In addition to its blood pressure-reducing effects, increased potassium intake may have independent vascular protective properties. This possibility has been evaluated in experimental studies conducted in rodents over the last four decades. In a series of animal models, including both stroke-prone spontaneously hypertensive (SHRSP) and Dahl salt-sensitive rats, the addition of either potassium chloride or potassium citrate markedly reduced the mortality from stroke, a reduction that was unrelated to any measured attenuation of hypertension (Tobian, 1986; Tobian et al., 1984). In a more recent study with SHRSP rats in which aortic blood pressure was measured by continuous radiotelemetry, dietary potassium supplemented as either potassium bicarbonate or potassium citrate attenuated hypertension and prevented stroke (Tanaka et al., 1997). However, supplemental potassium chloride exacerbated hypertension, increased risk of stroke (Tanaka et al., 1997), and amplified renal microangiopathy (Tanaka et al., 2001), in comparison with potassium bicarbonate or citrate.
Hence, at least in this animal model, the anion accompanying potassium had a major qualitative effect on outcomes such that potassium citrate or bicarbonate was beneficial, while potassium chloride appeared to be harmful. Still, the discordant results between this study and the cited study of Tobian and coworkers (1984) are difficult to reconcile and therefore preclude firm conclusions.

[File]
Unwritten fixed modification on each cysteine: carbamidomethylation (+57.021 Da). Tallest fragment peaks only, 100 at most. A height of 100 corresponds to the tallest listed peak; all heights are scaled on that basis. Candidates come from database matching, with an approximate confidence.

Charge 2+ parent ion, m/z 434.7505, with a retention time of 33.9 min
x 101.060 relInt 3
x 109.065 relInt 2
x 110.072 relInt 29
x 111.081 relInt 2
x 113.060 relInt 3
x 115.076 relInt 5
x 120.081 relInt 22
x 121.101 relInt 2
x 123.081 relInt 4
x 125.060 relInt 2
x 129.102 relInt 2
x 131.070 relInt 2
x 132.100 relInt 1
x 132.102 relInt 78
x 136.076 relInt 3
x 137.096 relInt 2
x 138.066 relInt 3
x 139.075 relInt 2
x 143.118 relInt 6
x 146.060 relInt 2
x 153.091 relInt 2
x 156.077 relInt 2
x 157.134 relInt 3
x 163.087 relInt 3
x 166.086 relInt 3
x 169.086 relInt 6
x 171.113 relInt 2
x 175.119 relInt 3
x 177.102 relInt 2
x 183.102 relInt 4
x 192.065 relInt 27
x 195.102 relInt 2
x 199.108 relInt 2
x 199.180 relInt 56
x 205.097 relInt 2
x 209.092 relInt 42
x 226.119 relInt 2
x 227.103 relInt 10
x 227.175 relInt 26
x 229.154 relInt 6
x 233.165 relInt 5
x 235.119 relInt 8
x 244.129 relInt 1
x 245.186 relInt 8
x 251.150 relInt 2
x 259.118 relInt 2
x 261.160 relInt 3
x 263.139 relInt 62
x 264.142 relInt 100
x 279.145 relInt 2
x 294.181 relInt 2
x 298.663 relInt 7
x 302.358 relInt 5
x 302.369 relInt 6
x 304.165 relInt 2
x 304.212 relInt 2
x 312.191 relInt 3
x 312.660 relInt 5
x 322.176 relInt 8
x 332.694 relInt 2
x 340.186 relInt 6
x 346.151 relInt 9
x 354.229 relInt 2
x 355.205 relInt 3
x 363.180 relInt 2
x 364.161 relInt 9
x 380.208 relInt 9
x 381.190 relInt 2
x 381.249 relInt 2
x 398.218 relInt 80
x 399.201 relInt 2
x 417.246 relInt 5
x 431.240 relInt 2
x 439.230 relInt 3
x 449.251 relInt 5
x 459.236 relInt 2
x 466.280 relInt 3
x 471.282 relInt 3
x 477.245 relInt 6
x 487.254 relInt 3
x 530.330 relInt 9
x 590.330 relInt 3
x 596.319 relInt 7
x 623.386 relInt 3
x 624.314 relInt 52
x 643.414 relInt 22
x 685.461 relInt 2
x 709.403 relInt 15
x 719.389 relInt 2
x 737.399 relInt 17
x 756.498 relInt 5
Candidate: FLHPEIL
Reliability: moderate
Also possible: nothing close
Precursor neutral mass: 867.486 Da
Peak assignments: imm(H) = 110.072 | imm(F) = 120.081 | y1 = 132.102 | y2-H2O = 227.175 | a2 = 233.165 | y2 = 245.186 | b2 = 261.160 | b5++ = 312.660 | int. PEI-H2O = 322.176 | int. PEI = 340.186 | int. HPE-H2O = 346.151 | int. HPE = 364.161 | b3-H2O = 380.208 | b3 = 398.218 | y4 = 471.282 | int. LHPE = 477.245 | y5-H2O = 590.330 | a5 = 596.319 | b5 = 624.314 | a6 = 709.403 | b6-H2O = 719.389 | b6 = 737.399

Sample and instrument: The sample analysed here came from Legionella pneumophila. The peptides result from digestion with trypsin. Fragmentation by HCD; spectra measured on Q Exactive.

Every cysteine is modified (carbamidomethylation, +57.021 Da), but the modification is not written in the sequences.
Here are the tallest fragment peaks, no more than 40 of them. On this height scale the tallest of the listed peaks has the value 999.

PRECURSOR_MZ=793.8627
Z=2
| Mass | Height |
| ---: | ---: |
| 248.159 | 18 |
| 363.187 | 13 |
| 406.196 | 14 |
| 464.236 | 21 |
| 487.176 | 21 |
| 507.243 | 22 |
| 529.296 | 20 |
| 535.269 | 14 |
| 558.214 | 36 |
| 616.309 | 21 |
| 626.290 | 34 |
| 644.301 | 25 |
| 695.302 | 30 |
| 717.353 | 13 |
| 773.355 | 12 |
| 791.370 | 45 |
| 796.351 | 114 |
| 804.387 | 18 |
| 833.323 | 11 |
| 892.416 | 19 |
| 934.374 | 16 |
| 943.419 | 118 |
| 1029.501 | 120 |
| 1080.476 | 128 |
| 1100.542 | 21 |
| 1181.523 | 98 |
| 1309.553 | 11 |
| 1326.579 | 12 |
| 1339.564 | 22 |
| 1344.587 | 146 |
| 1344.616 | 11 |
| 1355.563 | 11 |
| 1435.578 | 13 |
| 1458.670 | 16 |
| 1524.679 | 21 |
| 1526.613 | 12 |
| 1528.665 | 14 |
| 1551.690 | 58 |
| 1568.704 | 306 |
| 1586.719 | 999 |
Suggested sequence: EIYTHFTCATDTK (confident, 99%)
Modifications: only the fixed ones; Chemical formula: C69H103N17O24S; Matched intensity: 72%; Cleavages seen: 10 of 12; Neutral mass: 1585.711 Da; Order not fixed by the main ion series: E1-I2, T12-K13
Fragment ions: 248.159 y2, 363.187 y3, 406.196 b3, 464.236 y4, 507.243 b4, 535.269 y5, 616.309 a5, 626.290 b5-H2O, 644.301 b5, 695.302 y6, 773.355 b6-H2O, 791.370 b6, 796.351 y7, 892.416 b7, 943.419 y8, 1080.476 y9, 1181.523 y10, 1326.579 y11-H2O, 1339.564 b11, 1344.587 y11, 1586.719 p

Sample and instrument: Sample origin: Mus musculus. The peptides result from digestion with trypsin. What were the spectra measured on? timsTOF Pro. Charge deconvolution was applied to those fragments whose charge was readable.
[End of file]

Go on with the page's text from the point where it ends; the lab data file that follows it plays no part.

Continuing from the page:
An inverse relationship between dietary potassium intake at baseline and subsequent stroke-associated morbidity and mortality has also been noted in several, but not all, cross-sectional and cohort studies (Table 5-6). In a 12-year follow-up of 859 men and women enrolled in the Rancho Bernardo Study and who were 50 to 79 years of age at baseline, a significant (p = 0.01) inverse relationship between potassium intake and subsequent risk of stroke-related mortality was noted (Khaw and Barrett-Connor, 1987). Each standard deviation increase in potassium intake (0.4 g [10 mmol]/day) at baseline was associated with a 40 percent reduction in risk of stroke-related mortality relative risk (RR) = 0.6; 95 percent confidence interval (CI) = 0.44 to 0.81 after adjustment for age, gender, systolic blood pressure, caloric intake, and other potential confounders. Limitations of the study included the restricted characteristics of the cohort and the fact that the findings were based on only 24 stroke deaths. No significant relationship with coronary heart disease was detected.
Over a 16-year follow-up in the Honolulu Heart Study (n = 7,591